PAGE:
Photo courtesy of Irene O’Connell.

Often great art comes from outrage — at least it does for Irene O’Connell, a fourth-year art and Latin American and Latino studies major at Cowell college.

O’Connell was a main organizer for a project to repaint the Upper Campus water tanks along with Brandon Hayward, a creative writing and poetry major at Kresge, and other UCSC students. The repainted tanks show a series of murals designed by O’Connell that criticize the university’s proposed Long Range Development Plan (LRDP).

According to the website,, the plan would construct three million square feet of new buildings, including two new colleges, on 240 acres of what is currently a natural reserve for the campus.

O’Connell is particularly worried that the plan, which intends to accommodate up to 19,500 students by 2020, will jeopardize UCSC’s commitment to promoting sustainable development of several vital natural resources.

“When you think about bringing in all those students, you have to think about water and energy,” O’Connell said. “We’re in a water crisis.”

The repainting project was inspired by the Local Agency Formation Commission (LAFCO) future hearing on Dec. 5, where a decision will most likely be reached on whether or not the city’s water services should be extended into UCSC’s Upper Campus for its proposed expansion under the LRDP.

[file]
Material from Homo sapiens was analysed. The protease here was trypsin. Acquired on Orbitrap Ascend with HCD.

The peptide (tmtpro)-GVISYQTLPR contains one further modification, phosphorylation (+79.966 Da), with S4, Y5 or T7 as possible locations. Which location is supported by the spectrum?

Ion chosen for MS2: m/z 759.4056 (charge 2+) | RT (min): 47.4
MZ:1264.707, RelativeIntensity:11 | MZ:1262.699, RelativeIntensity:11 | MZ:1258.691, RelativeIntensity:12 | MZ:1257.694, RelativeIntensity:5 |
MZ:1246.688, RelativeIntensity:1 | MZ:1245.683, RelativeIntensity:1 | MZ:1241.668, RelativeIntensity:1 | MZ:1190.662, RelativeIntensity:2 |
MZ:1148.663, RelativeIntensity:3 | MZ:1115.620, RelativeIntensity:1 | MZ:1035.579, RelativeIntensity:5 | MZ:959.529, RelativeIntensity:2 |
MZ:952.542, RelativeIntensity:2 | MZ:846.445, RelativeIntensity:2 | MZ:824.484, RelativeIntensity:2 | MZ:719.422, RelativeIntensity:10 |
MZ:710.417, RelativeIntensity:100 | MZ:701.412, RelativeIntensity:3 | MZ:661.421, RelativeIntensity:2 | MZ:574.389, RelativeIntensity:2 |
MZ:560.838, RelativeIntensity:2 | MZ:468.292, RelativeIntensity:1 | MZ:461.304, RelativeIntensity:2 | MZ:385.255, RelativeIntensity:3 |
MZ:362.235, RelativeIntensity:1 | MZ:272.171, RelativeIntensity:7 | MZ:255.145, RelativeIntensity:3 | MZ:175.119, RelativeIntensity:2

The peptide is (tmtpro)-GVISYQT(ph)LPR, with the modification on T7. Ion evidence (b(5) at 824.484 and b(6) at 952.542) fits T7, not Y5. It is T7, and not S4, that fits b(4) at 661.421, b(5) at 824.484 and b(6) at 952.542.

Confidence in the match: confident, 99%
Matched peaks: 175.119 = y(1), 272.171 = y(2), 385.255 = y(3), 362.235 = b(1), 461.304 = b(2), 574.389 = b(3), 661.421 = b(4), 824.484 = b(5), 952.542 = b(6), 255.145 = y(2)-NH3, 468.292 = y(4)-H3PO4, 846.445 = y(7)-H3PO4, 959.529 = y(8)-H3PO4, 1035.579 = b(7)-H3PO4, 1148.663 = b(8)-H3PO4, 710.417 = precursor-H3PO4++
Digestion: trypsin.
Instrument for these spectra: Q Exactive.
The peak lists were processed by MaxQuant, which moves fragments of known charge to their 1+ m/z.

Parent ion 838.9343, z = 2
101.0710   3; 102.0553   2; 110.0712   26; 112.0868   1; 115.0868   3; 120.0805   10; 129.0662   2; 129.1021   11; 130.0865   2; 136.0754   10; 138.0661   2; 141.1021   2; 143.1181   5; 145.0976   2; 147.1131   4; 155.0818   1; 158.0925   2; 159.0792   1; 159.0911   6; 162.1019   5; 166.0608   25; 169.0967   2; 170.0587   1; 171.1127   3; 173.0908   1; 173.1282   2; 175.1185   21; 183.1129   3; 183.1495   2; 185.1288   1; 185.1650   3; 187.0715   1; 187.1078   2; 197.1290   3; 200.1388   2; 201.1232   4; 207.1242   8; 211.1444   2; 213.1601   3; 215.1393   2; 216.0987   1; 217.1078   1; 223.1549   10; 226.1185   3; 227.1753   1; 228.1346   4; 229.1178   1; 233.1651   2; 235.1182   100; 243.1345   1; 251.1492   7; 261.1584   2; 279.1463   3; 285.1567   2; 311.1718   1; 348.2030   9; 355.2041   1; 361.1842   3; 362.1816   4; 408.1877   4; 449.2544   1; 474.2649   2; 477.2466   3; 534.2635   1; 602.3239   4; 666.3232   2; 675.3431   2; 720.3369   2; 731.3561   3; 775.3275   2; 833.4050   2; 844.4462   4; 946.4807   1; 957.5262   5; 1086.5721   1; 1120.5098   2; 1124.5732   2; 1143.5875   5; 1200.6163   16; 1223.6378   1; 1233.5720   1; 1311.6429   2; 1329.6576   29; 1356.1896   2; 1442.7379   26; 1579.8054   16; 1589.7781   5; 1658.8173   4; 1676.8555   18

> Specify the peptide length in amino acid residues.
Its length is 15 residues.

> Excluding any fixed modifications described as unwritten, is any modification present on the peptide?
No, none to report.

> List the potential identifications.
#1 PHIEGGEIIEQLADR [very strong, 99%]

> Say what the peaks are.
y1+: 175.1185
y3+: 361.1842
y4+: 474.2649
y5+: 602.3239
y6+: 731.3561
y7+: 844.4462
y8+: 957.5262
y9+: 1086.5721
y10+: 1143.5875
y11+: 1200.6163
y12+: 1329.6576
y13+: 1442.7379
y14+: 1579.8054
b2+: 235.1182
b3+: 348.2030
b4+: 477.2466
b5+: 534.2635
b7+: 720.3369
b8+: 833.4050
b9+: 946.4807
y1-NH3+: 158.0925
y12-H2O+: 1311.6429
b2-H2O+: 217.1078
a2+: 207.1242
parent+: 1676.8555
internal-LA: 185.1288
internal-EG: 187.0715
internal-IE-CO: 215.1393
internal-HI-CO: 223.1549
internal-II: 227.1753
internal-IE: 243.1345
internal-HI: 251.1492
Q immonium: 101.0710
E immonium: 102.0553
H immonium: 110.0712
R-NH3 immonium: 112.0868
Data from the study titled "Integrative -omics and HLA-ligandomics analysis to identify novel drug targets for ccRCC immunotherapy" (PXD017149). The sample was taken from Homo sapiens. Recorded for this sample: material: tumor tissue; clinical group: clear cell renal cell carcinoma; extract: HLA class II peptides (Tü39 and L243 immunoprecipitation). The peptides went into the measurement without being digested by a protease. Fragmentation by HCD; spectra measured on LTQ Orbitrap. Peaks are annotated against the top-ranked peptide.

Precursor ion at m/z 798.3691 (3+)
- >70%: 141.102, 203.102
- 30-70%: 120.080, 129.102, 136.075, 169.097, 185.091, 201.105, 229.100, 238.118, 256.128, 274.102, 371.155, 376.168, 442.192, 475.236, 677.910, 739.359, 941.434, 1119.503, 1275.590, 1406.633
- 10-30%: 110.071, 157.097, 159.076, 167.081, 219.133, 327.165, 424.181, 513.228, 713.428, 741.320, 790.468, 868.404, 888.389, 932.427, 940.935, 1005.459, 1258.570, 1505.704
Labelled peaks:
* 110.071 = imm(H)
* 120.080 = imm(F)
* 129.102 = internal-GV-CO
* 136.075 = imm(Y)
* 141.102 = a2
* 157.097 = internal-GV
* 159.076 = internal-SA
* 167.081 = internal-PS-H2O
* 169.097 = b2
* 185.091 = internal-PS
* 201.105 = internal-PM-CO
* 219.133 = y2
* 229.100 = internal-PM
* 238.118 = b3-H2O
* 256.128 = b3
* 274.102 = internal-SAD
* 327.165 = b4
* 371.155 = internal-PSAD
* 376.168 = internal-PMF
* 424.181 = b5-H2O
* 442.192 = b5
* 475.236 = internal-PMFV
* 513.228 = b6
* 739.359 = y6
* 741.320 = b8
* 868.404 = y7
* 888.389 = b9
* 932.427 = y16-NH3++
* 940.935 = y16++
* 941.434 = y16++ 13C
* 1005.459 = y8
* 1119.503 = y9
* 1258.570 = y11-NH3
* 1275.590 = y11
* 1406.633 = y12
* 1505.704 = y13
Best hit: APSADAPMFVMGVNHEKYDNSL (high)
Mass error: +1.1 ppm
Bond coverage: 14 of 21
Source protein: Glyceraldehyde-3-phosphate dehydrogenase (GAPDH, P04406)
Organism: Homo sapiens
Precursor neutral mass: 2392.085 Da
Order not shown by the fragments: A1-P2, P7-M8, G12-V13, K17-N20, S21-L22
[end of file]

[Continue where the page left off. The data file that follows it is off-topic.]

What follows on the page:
O’Connell wanted to have the repainting completed before the LAFCO hearing on Dec. 5 to call attention to the future of Upper Campus because if the LAFCO approves this water service extension, construction will start.

Photo courtesy of Irene O’Connell.

“I had been thinking a lot about some of the incongruencies in official campus language and action, and I wanted to make sure people were at least talking about it,” O’Connell said.

After the LAFCO hearing on Dec. 5, the group of artists plans to modify the mural in order to include their opinions on the outcome of the decision.

The current mural art responds to several themes: “desalination, respect for nature, and the UC’s commitment to ‘sustainability,’” O’Connell said.

O’Connell sees her role in the repainting not just as an artist, but also as an activist who wants to spark new discussion and debate.

“I found this as an opportunity to realize visual art as a vehicle for raising awareness around an important issue that affects everyone,” O’Connell said.